Putting a priority on tickets paid for versus bodies in the seats.
You've seen some new voices around the Pinstriped Bible of late. Mason Stark, longtime fan, is the latest.
I'm going to admit here that I wanted a new stadium for the Yankees. That doesn't mean that I didn't love the ballpark that I grew up with and learned to love watching on Channel 11 in the mid to late 70's. The truth is that as a kid, before I learned about the concept of home and away jerseys and could recognize the fabled pinstripes; I learned to figure out that the Yankees were at home by recognizing the facade of the court house over the center field wall. That was one of those childhood links that I knew was doomed to memory as soon as they began to dig the new stadium across the street.
I was more than willing to give up that view for an upgrade in a number of key areas that were lacking in the old stadium: beer, bathrooms, egress, and beer. Sorry, but if I'm going to pay that much for a beer, then I would like to have something better than walking half way around the stadium to upgrade to a Miller Lite. I built a little monument to that final season in the old stadium and hung it on our wall. It has all of my ticket stubs from the old eight-game plan that my friend and I had shared for years, plus a few extras including a stub from the All-Star game and a picture from the final game played, my wife and I with the field in the background. Still, I was ready for the modern comforts coming just across the street, and nothing on the outside of the new stadium suggested anything but great expectations for what lay within; the exterior looked truly awesome.
Here's my next admission: I haven't paid to go see a Yankees game at the new stadium since it opened in 2009. That doesn't mean I haven't seen any games, but I boycotted the first season after the way the organization treated us smaller season ticket holders. Mailing a letter one week before a due date riddled with misspellings and offering us materially inferior seats to what we used to have at the same time as forcing us to buy more games to get into the smallest plan was just too much. The tone of the letter, a quaint, "You'd better take this or you're going to be shit out of luck," was more than enough to get me to go tell the Yanks to go fly a kite. I had a new baby as well, so the decision to skip a year was a lot easier for me than if I had been younger, but at its roots was a clear philosophical shift in regards in the way the Yankees as an organization were going to relate to their fans.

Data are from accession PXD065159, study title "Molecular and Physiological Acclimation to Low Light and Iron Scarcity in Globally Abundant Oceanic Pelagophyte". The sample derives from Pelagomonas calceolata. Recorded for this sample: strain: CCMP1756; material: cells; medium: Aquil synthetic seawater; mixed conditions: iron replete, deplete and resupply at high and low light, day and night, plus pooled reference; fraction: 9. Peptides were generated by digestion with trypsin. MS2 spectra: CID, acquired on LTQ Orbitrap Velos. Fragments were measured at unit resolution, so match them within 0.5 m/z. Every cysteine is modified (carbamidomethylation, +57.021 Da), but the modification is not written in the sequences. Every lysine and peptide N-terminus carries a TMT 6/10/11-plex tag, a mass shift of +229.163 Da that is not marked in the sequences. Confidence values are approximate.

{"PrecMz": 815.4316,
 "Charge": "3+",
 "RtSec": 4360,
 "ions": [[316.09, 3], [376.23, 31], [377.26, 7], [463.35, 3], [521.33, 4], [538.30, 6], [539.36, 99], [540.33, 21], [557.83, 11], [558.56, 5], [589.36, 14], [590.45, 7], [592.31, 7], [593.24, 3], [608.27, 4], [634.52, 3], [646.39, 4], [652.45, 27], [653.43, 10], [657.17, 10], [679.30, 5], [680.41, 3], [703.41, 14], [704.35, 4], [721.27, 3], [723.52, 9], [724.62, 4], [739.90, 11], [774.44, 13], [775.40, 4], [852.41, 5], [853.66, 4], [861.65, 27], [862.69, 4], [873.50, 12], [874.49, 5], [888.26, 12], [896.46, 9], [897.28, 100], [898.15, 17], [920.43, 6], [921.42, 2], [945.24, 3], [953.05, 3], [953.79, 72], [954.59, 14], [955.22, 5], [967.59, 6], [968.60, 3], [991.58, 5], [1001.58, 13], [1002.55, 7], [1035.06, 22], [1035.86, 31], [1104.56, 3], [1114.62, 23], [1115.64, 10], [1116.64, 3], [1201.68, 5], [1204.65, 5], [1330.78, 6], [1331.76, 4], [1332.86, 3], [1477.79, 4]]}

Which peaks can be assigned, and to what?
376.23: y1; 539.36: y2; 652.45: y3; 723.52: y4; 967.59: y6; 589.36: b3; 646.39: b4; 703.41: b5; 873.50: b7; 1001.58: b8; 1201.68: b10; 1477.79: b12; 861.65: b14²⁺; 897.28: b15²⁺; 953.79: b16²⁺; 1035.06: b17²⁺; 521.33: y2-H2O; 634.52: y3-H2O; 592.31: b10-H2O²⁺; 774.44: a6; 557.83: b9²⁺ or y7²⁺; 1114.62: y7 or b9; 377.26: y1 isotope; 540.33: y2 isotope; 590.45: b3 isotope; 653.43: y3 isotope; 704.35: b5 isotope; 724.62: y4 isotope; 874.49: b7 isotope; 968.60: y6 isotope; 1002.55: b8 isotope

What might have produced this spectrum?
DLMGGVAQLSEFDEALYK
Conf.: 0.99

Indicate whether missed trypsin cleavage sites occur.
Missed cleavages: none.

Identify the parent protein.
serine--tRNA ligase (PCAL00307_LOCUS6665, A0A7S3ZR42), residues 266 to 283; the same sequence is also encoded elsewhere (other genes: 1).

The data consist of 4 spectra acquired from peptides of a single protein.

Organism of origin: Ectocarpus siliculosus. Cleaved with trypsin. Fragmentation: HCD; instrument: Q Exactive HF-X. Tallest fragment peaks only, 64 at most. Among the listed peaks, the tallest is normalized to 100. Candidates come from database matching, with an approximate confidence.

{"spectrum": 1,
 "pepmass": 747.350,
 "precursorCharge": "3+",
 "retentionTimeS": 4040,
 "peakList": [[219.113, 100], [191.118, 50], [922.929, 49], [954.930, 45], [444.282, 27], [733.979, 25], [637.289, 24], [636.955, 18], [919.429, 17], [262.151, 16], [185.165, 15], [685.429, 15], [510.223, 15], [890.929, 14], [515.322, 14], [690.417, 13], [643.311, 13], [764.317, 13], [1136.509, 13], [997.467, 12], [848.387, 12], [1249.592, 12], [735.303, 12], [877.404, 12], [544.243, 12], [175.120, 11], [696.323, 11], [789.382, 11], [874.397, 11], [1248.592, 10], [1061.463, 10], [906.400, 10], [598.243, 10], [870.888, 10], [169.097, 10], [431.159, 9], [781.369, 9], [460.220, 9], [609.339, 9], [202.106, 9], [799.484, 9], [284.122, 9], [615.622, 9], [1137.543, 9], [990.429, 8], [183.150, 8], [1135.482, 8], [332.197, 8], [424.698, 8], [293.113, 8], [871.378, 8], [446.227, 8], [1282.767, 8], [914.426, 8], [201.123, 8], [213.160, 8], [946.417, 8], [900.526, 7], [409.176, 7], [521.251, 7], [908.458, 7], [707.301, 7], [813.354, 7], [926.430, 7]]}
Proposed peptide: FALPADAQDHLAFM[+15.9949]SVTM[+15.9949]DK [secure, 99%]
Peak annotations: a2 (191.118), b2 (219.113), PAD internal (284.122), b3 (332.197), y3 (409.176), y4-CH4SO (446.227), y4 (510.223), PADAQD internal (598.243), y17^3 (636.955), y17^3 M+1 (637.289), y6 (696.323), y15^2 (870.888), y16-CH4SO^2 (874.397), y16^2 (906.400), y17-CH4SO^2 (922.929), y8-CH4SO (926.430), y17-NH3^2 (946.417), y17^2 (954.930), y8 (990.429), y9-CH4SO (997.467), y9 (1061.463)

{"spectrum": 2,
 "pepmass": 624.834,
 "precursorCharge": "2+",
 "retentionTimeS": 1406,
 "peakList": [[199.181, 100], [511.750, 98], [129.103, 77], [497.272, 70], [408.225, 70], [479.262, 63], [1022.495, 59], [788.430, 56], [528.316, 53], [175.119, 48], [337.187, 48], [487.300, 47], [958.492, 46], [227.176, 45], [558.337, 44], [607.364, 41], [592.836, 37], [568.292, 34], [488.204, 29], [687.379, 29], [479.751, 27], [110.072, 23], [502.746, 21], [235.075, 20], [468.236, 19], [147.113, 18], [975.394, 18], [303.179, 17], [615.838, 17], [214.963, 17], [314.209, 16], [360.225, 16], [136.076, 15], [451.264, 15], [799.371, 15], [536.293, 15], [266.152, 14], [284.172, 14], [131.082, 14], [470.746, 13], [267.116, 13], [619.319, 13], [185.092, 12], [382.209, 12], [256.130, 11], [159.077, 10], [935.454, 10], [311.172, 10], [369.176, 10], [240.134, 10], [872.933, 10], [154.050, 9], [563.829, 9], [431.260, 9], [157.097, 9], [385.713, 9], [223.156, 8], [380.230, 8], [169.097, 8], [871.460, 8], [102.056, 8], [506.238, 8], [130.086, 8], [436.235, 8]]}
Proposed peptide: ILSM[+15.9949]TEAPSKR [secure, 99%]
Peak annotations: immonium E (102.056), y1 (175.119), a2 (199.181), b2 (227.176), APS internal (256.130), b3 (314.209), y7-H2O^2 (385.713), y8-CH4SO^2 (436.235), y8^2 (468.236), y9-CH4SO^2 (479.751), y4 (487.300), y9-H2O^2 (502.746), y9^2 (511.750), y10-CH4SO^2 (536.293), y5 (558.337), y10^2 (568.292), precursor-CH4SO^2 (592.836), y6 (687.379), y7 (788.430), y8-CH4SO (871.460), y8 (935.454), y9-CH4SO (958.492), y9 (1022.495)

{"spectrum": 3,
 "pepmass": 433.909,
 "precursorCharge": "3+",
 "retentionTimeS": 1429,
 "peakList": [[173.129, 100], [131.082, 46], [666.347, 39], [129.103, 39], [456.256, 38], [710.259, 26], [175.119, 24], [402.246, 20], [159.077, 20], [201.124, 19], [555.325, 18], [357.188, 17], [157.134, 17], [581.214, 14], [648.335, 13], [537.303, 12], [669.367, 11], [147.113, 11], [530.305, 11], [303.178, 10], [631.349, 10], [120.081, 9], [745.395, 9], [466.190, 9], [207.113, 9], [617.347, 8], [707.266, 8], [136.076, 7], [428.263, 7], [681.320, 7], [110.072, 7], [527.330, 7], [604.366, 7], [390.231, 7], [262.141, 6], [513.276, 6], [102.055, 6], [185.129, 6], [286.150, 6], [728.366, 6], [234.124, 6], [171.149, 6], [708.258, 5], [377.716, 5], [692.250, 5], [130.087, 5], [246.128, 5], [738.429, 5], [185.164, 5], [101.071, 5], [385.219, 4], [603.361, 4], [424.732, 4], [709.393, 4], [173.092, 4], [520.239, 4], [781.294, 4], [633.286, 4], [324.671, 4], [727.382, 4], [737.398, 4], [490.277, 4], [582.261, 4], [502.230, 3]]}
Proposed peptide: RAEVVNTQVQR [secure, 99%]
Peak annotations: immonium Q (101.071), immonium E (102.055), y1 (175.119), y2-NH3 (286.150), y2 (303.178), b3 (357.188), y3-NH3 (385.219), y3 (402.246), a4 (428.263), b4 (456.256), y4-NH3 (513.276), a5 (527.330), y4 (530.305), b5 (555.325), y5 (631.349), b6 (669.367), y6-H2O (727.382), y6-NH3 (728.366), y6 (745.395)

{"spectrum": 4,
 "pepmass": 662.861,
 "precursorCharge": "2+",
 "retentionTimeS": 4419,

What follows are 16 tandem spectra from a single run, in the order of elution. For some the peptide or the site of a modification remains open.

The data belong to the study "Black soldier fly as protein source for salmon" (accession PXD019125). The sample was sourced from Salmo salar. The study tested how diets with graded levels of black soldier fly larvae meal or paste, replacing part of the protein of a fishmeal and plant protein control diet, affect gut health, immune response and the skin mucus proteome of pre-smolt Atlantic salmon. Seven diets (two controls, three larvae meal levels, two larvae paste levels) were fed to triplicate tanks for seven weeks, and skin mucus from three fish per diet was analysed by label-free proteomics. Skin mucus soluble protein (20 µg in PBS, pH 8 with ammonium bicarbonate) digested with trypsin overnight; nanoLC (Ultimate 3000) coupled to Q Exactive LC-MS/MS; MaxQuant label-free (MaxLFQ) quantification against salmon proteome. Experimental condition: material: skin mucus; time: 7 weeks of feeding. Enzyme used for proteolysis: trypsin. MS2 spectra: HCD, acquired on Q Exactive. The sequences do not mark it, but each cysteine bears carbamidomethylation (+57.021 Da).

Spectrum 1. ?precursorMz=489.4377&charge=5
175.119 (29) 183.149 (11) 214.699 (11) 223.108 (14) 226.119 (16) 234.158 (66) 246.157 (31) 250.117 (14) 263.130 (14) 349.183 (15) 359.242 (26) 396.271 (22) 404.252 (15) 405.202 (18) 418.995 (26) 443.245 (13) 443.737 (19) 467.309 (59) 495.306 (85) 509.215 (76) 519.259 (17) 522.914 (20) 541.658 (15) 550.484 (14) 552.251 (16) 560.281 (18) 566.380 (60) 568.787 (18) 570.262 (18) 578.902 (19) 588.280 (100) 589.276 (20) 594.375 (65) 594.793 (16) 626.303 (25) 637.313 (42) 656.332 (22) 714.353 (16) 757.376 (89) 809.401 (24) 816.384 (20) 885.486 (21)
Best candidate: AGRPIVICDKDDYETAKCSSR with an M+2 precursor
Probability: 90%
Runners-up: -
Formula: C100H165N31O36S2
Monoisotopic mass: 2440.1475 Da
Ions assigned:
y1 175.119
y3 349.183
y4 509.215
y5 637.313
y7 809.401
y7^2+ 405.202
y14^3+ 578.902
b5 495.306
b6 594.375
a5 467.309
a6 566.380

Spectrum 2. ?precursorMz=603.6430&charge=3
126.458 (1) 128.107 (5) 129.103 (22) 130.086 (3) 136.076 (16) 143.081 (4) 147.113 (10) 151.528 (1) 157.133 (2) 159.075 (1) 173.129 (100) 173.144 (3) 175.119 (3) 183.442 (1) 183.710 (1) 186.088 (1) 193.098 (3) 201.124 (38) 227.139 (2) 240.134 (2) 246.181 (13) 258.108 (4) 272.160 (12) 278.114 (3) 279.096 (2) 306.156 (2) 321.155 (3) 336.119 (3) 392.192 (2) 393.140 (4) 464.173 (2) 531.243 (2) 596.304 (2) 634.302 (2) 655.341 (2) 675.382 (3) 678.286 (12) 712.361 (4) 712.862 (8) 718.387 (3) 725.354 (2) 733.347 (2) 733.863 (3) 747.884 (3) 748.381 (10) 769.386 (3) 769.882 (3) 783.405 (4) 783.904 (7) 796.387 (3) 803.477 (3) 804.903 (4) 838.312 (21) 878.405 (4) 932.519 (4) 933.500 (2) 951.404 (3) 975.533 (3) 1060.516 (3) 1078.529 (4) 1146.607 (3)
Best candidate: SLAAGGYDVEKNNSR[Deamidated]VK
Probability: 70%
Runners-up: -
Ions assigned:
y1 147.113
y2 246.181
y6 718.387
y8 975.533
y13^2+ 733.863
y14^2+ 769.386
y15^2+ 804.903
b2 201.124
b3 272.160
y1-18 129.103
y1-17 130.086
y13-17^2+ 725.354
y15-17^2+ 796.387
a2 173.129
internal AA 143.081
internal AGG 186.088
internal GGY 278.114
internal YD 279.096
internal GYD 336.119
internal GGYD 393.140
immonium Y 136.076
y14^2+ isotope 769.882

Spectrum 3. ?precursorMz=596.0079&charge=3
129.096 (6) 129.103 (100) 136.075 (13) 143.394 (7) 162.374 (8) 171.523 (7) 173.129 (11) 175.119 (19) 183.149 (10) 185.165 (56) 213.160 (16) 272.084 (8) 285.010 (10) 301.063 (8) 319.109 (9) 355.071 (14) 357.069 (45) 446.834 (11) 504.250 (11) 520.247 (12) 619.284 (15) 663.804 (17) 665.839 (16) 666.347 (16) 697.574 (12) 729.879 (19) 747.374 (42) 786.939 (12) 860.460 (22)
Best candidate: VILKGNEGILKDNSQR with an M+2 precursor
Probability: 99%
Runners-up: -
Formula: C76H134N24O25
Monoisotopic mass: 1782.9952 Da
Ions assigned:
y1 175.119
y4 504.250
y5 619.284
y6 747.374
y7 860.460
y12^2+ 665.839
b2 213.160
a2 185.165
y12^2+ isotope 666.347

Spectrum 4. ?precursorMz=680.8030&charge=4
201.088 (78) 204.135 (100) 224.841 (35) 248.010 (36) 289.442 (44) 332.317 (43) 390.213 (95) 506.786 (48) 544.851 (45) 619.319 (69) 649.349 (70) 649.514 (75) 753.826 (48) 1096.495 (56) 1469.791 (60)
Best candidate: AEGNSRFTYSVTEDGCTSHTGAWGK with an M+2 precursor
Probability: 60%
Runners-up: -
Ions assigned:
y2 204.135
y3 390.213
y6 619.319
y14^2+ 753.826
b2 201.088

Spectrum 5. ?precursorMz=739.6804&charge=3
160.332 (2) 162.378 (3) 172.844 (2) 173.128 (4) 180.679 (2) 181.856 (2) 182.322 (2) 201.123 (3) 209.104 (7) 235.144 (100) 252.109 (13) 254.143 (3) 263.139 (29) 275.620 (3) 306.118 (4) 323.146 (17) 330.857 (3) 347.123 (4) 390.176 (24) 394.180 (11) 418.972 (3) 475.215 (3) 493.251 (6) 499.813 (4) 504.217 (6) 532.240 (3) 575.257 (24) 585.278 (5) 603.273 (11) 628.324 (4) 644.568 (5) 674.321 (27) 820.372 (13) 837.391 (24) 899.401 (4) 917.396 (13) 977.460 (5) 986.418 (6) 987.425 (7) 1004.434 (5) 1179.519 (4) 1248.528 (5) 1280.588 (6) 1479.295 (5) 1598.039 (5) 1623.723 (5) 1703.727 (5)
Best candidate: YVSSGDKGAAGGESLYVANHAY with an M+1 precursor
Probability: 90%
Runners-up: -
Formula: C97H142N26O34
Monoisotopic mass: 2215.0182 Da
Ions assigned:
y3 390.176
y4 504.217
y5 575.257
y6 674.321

The Yankees as an organization are in the entertainment business. Like any good capitalist enterprise, they should look to try and maximize their revenue and earnings streams as much as possible. However, there are many ways to try and accomplish this goal. The old philosophy was one that attempted to get the seats filled for every game for whatever price it took. People in seats means all of the extra revenue that comes with beer, hot dogs, and pretzels. In pursuit of that, the Yankees added flexibility to their product offers. So many types of season game plans appeared to the point that I wondered if they were going to run out of letters to label them with. Mid-week games against weak opponents would go for $5 per ticket to sit upstairs. All designed to get the seats filled. Let's call this the Capacity Utilization fan philosophy: empty seats = unused capacity = less than maximum revenue.
That all changed in 2009. The Yankees organization seemed to become convinced that capacity utilization was not an issue anymore, and assumed that it wouldn't be going forward. The result is the philosophy changed, and logically so. If you believe that demand will exceed supply no matter what, then your view is going to change to maximize revenue by raising prices. That's old news. The organization saw the crazy prices being paid in the secondary markets and wanted to capture as much of that as possible. Totally fair. However, they were wrong in their assumptions. They didn't recognize that what was driving the demand for their product was as fleeting as the security that came with the AAA rating on the equity stub of those 2007 CDO products getting hawked all over Wall Street. You can't blame the Yankees for missing that. Alan Greenspan and Ben Bernanke missed that. You can blame them, but it wasn't the Yankees' job to catch that. However, it still nullifies their assumption that the seats will be filled no matter what. They are wrong about that.